How did you make the transition from your Ph.D. research to your current research program?
I do related work. My research direction at the outset of my faculty position was focused by problems that I discovered while a post doc and by coming to understand the strengths and interests of the population of graduate students who were recruited to my institution (e.g. influenced by the available resources!)

An essential component of achieving tenure is finding or making an alignment of your teaching/research goals with the goals of your institution.... How do your goals fit with those of your institution? Did you adjust your goals to achieve that fit? If so, how?
I consciously chose to focus my research within a relatively narrow range of problems before tenure. This allowed me to generate sufficient depth to satisfy my institution. I chose to wait to start one avenue of research that I knew would take a LONG time to show productivity until I was basically up for tenure.

Many of the new faculty members in these workshops are interested in maintaining a modicum of balance while getting their careers off to a strong start. Please share a strategy or strategies that have helped you to balance teaching, research, and your other work responsibilities, OR balance work responsibilities with finding time for your personal life.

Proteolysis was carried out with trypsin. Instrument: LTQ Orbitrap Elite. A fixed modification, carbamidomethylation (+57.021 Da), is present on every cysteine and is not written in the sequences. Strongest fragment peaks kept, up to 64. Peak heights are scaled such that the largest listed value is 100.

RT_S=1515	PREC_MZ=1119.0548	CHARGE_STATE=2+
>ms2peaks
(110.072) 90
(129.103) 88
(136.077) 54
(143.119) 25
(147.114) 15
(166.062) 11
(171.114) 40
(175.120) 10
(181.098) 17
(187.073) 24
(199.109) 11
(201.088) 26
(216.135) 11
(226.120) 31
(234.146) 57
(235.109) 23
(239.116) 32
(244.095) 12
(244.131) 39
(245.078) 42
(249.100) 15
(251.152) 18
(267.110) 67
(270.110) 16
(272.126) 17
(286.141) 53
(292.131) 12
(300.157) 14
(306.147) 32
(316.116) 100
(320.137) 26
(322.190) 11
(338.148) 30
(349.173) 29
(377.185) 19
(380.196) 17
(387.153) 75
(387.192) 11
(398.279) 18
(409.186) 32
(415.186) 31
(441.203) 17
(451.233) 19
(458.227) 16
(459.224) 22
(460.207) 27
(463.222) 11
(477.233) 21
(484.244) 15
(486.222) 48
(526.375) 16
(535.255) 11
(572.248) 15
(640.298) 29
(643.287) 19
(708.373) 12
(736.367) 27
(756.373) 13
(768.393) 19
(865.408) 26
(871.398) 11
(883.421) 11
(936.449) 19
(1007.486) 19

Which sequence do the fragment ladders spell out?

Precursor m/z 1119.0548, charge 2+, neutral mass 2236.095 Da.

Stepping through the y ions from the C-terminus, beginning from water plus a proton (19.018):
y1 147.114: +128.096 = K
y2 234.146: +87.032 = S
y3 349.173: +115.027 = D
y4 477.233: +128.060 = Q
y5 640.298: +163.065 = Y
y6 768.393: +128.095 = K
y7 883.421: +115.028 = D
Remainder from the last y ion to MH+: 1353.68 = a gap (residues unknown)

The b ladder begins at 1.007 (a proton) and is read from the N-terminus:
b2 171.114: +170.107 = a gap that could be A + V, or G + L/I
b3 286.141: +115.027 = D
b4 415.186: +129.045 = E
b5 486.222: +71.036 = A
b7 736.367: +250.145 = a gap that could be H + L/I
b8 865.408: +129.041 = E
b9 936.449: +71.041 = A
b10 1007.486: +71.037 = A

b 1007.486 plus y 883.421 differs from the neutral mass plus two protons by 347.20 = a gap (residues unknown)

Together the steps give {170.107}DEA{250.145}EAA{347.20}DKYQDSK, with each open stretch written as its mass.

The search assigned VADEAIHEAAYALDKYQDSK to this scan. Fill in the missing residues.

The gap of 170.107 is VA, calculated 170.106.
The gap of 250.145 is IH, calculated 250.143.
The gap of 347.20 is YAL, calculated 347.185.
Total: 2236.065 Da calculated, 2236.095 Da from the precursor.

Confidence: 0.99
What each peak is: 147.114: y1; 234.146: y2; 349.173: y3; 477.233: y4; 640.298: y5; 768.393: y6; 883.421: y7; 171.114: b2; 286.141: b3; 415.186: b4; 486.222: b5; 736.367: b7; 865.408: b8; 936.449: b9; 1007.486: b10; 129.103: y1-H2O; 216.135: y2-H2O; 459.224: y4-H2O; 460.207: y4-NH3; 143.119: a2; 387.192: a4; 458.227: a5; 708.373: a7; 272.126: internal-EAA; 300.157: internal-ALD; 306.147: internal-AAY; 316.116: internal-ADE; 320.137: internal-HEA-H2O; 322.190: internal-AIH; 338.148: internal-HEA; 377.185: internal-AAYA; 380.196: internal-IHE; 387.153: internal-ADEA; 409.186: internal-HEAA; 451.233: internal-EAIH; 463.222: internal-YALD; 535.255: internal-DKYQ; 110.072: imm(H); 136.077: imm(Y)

About the only strategy that works for me is to plan ahead by blocking off calendar time for important activities first. When employed, this strategy works for me for balancing different activities at work, as well as for balancing work and personal activities. The best and most consistent example is that my husband and I both have 'together' vacation time blocked off in August from now until forever. We have changed the block of time in some years - the point is that the block of time for that purpose is in the plan no matter what else happens. Although less dramatic, the same tactic - deciding what is important and putting it on the calendar first - works on a daily, weekly, monthly, semesterly basis for various tasks at work.

What advice do you have for faculty beginning academic careers in geoscience? What do you know now that you wish you had known as you started your career in academia?
It is okay to ask for help. Is is essential to make time for yourself, your friends, and your family.